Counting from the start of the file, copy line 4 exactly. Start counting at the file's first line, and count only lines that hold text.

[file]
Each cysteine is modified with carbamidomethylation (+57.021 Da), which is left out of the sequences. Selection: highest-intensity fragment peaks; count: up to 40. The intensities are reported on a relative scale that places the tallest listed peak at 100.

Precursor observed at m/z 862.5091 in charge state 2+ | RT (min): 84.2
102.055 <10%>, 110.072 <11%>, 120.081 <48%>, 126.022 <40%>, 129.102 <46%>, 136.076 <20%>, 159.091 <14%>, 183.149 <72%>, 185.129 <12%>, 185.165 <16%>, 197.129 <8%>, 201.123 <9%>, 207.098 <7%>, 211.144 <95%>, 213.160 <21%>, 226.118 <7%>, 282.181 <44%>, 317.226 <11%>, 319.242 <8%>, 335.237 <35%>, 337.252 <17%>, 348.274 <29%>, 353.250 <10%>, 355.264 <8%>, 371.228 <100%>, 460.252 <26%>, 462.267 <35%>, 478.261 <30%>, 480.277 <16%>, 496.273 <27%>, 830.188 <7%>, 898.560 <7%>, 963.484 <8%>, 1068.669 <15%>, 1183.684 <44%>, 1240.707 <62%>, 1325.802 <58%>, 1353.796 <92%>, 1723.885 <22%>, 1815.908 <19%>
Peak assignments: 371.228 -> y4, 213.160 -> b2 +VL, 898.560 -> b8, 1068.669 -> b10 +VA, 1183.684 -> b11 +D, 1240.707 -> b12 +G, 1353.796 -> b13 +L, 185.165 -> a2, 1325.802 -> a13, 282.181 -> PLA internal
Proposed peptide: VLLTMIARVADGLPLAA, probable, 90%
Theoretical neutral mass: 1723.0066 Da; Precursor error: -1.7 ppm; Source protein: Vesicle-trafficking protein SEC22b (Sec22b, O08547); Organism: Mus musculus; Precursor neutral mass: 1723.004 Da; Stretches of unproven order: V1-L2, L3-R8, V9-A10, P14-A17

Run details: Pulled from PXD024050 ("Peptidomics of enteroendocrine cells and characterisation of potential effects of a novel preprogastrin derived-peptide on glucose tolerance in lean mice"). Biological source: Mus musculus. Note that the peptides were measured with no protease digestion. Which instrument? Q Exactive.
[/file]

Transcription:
Peak assignments: 371.228 -> y4, 213.160 -> b2 +VL, 898.560 -> b8, 1068.669 -> b10 +VA, 1183.684 -> b11 +D, 1240.707 -> b12 +G, 1353.796 -> b13 +L, 185.165 -> a2, 1325.802 -> a13, 282.181 -> PLA internal